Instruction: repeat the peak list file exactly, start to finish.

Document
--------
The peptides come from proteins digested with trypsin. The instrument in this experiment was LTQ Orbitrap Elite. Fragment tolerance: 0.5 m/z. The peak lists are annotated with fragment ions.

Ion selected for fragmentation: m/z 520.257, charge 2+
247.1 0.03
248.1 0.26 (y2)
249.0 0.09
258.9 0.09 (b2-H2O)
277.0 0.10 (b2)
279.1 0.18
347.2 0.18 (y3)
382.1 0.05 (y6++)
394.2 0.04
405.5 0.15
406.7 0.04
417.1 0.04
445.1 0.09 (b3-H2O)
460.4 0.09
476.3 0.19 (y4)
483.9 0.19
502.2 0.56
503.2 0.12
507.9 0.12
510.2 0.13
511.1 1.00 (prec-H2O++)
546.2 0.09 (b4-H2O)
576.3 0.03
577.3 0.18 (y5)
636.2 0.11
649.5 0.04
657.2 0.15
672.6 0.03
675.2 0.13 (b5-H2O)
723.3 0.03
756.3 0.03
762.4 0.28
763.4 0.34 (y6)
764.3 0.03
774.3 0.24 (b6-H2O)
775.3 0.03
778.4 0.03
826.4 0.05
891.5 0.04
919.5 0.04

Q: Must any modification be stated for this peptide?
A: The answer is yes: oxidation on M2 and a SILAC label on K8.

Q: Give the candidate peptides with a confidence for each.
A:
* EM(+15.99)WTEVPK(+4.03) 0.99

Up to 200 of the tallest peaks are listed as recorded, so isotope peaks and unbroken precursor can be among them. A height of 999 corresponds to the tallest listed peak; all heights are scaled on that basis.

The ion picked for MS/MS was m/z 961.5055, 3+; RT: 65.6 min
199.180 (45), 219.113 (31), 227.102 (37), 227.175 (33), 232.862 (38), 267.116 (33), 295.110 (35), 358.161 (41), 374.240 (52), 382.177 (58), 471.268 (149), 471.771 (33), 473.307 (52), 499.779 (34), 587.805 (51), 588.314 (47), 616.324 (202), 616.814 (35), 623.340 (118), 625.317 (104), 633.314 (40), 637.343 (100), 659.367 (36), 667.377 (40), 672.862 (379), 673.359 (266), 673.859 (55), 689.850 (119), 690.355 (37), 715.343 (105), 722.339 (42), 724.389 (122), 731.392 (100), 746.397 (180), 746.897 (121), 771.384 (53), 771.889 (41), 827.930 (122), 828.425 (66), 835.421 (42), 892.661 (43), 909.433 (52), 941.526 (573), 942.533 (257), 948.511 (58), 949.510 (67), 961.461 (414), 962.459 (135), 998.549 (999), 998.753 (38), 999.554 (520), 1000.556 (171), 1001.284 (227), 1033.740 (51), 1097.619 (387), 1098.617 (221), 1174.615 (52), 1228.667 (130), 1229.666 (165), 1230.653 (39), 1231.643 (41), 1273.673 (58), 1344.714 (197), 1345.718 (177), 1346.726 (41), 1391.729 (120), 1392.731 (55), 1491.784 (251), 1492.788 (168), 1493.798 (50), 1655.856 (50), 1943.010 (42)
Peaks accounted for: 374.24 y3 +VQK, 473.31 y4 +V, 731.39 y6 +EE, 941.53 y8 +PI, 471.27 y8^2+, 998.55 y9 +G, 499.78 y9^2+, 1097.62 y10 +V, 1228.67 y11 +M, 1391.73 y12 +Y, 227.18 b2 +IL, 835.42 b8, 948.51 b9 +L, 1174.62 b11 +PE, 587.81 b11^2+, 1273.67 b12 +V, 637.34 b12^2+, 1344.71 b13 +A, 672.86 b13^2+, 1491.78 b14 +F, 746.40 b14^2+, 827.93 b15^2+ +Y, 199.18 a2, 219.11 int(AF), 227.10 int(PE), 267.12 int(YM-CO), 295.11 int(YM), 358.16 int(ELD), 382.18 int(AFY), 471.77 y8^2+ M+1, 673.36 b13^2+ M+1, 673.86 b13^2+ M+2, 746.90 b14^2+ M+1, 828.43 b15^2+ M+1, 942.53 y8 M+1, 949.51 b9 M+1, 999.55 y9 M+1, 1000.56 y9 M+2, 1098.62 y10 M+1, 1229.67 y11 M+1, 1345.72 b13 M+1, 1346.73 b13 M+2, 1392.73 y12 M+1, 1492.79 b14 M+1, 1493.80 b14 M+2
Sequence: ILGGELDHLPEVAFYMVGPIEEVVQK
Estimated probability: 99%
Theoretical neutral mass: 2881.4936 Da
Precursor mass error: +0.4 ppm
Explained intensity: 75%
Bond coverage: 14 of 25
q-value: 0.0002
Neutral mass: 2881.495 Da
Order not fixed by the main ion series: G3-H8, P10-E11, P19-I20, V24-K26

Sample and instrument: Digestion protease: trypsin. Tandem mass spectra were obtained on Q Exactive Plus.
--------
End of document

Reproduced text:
The peptides come from proteins digested with trypsin. The instrument in this experiment was LTQ Orbitrap Elite. Fragment tolerance: 0.5 m/z. The peak lists are annotated with fragment ions.

Ion selected for fragmentation: m/z 520.257, charge 2+
247.1 0.03
248.1 0.26 (y2)
249.0 0.09
258.9 0.09 (b2-H2O)
277.0 0.10 (b2)
279.1 0.18
347.2 0.18 (y3)
382.1 0.05 (y6++)
394.2 0.04
405.5 0.15
406.7 0.04
417.1 0.04
445.1 0.09 (b3-H2O)
460.4 0.09
476.3 0.19 (y4)
483.9 0.19
502.2 0.56
503.2 0.12
507.9 0.12
510.2 0.13
511.1 1.00 (prec-H2O++)
546.2 0.09 (b4-H2O)
576.3 0.03
577.3 0.18 (y5)
636.2 0.11
649.5 0.04
657.2 0.15
672.6 0.03
675.2 0.13 (b5-H2O)
723.3 0.03
756.3 0.03
762.4 0.28
763.4 0.34 (y6)
764.3 0.03
774.3 0.24 (b6-H2O)
775.3 0.03
778.4 0.03
826.4 0.05
891.5 0.04
919.5 0.04

Q: Must any modification be stated for this peptide?
A: The answer is yes: oxidation on M2 and a SILAC label on K8.

Q: Give the candidate peptides with a confidence for each.
A:
* EM(+15.99)WTEVPK(+4.03) 0.99

Up to 200 of the tallest peaks are listed as recorded, so isotope peaks and unbroken precursor can be among them. A height of 999 corresponds to the tallest listed peak; all heights are scaled on that basis.

The ion picked for MS/MS was m/z 961.5055, 3+; RT: 65.6 min
199.180 (45), 219.113 (31), 227.102 (37), 227.175 (33), 232.862 (38), 267.116 (33), 295.110 (35), 358.161 (41), 374.240 (52), 382.177 (58), 471.268 (149), 471.771 (33), 473.307 (52), 499.779 (34), 587.805 (51), 588.314 (47), 616.324 (202), 616.814 (35), 623.340 (118), 625.317 (104), 633.314 (40), 637.343 (100), 659.367 (36), 667.377 (40), 672.862 (379), 673.359 (266), 673.859 (55), 689.850 (119), 690.355 (37), 715.343 (105), 722.339 (42), 724.389 (122), 731.392 (100), 746.397 (180), 746.897 (121), 771.384 (53), 771.889 (41), 827.930 (122), 828.425 (66), 835.421 (42), 892.661 (43), 909.433 (52), 941.526 (573), 942.533 (257), 948.511 (58), 949.510 (67), 961.461 (414), 962.459 (135), 998.549 (999), 998.753 (38), 999.554 (520), 1000.556 (171), 1001.284 (227), 1033.740 (51), 1097.619 (387), 1098.617 (221), 1174.615 (52), 1228.667 (130), 1229.666 (165), 1230.653 (39), 1231.643 (41), 1273.673 (58), 1344.714 (197), 1345.718 (177), 1346.726 (41), 1391.729 (120), 1392.731 (55), 1491.784 (251), 1492.788 (168), 1493.798 (50), 1655.856 (50), 1943.010 (42)
Peaks accounted for: 374.24 y3 +VQK, 473.31 y4 +V, 731.39 y6 +EE, 941.53 y8 +PI, 471.27 y8^2+, 998.55 y9 +G, 499.78 y9^2+, 1097.62 y10 +V, 1228.67 y11 +M, 1391.73 y12 +Y, 227.18 b2 +IL, 835.42 b8, 948.51 b9 +L, 1174.62 b11 +PE, 587.81 b11^2+, 1273.67 b12 +V, 637.34 b12^2+, 1344.71 b13 +A, 672.86 b13^2+, 1491.78 b14 +F, 746.40 b14^2+, 827.93 b15^2+ +Y, 199.18 a2, 219.11 int(AF), 227.10 int(PE), 267.12 int(YM-CO), 295.11 int(YM), 358.16 int(ELD), 382.18 int(AFY), 471.77 y8^2+ M+1, 673.36 b13^2+ M+1, 673.86 b13^2+ M+2, 746.90 b14^2+ M+1, 828.43 b15^2+ M+1, 942.53 y8 M+1, 949.51 b9 M+1, 999.55 y9 M+1, 1000.56 y9 M+2, 1098.62 y10 M+1, 1229.67 y11 M+1, 1345.72 b13 M+1, 1346.73 b13 M+2, 1392.73 y12 M+1, 1492.79 b14 M+1, 1493.80 b14 M+2
Sequence: ILGGELDHLPEVAFYMVGPIEEVVQK
Estimated probability: 99%
Theoretical neutral mass: 2881.4936 Da
Precursor mass error: +0.4 ppm
Explained intensity: 75%
Bond coverage: 14 of 25
q-value: 0.0002
Neutral mass: 2881.495 Da
Order not fixed by the main ion series: G3-H8, P10-E11, P19-I20, V24-K26

Sample and instrument: Digestion protease: trypsin. Tandem mass spectra were obtained on Q Exactive Plus.